So let me just say there were three student thoughts from my perspective. First, you had the students who were well scripted, they were well-informed. They knew probably as much about us as we know about ourselves and what our issues were. And they stayed to that script. Then there was the second group of students who were a little more thirsty for the knowledge from America. So, while somewhat safe, but they asked the questions: how would you help us resolve climate change? They touched on human rights which, for me, shared that they wanted us to do more and to know that there were some issues there. And then there was the third student who was clearly an activist, a student who not only said thank you for being here but thank you for listening and we need your help because there are freedoms here that we don’t have that you have in America. There are human rights issues there.
So I say to Leader Pelosi: thank you, because our work is just beginning. And what a wonderful opportunity for us to be able to be helpful to maybe change some things that we know can be better. Thank you.
Congressman Lowenthal. Thank you. I’m Congressman Alan Lowenthal from California. I, too, want to echo the thoughts and statements of my colleagues. It was a very powerful experience for all of us. I think the parts that touched me the most was that we went to listen, we went to understand but we also went to express our differences. And I think the one concept that I think allowed us to move forward was that the Chinese saw we came with respect. We differed on issues; we strongly talked about human rights issues; we talked about issues on what is the rule of law; we talked about issues about what does it mean to have people arrested, but we spoke in a way of respect. And we also, I think, came to a general understanding – both with the officials and with the students – that the greatest crisis confronting both China and the United States and Tibet within China was climate change – whether it was the pollution we experienced in Beijing which was at a very high level and was very difficult for us. I, too, come back with a raspy voice after being there. But also an understanding that it will take the leadership of China and the United States to deal with this problem that is so interrelated that pollution in Beijing affects us here in Washington, D.C. there is no safe place.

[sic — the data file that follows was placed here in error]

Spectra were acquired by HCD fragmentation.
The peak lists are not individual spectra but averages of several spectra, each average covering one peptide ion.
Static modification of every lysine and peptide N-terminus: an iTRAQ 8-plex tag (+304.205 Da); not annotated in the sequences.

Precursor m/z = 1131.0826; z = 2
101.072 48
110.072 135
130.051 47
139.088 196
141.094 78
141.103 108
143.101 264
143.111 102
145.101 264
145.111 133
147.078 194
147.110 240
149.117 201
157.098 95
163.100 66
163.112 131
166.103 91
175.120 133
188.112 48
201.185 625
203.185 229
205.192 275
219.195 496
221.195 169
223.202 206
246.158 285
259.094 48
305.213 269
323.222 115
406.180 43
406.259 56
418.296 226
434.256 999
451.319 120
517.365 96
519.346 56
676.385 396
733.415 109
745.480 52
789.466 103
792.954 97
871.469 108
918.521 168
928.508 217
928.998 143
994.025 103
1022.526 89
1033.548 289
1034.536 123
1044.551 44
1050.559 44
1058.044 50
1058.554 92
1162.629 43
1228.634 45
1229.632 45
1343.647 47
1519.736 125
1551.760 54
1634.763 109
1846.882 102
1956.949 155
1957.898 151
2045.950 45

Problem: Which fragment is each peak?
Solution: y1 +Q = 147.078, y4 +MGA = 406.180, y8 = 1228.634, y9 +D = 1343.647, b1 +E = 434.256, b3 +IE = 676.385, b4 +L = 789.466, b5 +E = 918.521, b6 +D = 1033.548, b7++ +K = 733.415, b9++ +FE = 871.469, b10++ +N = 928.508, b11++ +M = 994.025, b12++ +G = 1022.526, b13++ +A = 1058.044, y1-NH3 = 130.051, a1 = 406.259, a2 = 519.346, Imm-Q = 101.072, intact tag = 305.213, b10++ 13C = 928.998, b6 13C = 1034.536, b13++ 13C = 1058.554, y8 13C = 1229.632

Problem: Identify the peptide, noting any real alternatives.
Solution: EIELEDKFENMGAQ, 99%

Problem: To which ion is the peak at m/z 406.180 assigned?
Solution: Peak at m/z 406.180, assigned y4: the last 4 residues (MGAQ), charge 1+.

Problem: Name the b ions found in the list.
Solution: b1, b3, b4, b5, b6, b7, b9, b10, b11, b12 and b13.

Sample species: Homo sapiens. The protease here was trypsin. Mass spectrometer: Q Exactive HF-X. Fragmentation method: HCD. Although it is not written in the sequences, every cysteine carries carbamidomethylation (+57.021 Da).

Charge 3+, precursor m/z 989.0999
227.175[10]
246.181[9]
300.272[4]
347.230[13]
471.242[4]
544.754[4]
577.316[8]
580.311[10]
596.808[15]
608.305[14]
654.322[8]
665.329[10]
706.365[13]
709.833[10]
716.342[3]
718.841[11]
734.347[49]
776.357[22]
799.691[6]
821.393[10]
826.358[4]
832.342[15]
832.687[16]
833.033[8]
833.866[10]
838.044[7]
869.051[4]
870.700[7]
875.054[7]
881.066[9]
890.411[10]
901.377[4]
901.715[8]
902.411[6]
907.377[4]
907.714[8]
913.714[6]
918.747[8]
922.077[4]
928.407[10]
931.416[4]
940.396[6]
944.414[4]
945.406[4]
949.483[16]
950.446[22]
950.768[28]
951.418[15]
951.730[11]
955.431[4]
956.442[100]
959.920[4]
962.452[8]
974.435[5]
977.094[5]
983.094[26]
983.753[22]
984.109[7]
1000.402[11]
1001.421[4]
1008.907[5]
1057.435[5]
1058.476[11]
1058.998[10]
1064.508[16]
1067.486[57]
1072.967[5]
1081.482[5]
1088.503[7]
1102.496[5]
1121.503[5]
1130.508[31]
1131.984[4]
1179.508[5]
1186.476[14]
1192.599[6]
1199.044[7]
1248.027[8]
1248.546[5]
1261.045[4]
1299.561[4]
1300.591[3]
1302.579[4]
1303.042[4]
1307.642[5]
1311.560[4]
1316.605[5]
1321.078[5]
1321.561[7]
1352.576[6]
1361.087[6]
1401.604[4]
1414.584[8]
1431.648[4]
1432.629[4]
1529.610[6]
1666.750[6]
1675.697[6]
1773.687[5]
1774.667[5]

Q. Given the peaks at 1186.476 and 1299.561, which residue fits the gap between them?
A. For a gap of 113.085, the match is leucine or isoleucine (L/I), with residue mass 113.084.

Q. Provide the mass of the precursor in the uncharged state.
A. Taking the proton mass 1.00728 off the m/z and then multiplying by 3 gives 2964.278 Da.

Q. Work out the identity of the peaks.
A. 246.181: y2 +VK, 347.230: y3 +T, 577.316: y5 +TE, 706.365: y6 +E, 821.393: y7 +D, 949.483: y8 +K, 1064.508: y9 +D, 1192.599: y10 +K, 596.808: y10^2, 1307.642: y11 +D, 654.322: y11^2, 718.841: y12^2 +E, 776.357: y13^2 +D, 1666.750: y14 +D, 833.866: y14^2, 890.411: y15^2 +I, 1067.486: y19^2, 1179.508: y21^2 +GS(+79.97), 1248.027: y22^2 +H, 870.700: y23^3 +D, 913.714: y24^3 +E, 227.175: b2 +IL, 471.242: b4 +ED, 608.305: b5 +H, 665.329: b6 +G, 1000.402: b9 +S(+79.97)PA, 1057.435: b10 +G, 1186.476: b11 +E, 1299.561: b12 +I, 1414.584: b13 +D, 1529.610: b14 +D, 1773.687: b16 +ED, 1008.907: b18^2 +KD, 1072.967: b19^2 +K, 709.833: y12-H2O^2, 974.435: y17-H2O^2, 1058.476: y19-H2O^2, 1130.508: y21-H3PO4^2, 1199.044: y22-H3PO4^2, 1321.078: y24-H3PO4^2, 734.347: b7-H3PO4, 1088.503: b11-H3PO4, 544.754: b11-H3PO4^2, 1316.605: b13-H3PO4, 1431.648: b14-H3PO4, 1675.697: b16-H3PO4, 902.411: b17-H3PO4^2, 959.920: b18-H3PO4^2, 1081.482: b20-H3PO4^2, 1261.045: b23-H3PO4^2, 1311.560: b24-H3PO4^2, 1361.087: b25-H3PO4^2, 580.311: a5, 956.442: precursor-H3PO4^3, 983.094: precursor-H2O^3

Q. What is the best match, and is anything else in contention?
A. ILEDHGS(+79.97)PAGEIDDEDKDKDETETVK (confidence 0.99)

So, I think that acknowledgement and that understanding really helped us move forward and deal with some of the issues that the Chinese found more difficult for us to work with. Thank you.
Congressman Ted Lieu. I’m Congressman Ted Lieu from Southern California. It was a joy and an honor to be on this delegation with Leader Pelosi and my colleagues. It was a successful diplomatic mission that built upon the previous visit of President Xi Jinping to the United States. And everywhere we went – whether it was Hong Kong or Tibet or Beijing – we raised the issue of cybersecurity. It was an issue that knows no boundaries and we commended the Chinese government for negotiating a landmark agreement with the United States that essentially said the two leading economies of the world are not going to steal the intellectual property of each other’s businesses.
And as China starts to have its own intellectual property, they have come to realize in the long run it is to their detriment if they can’t protect their own intellectual property. And we believe that this agreement will be enforced and it’s also being used as a model with other countries now.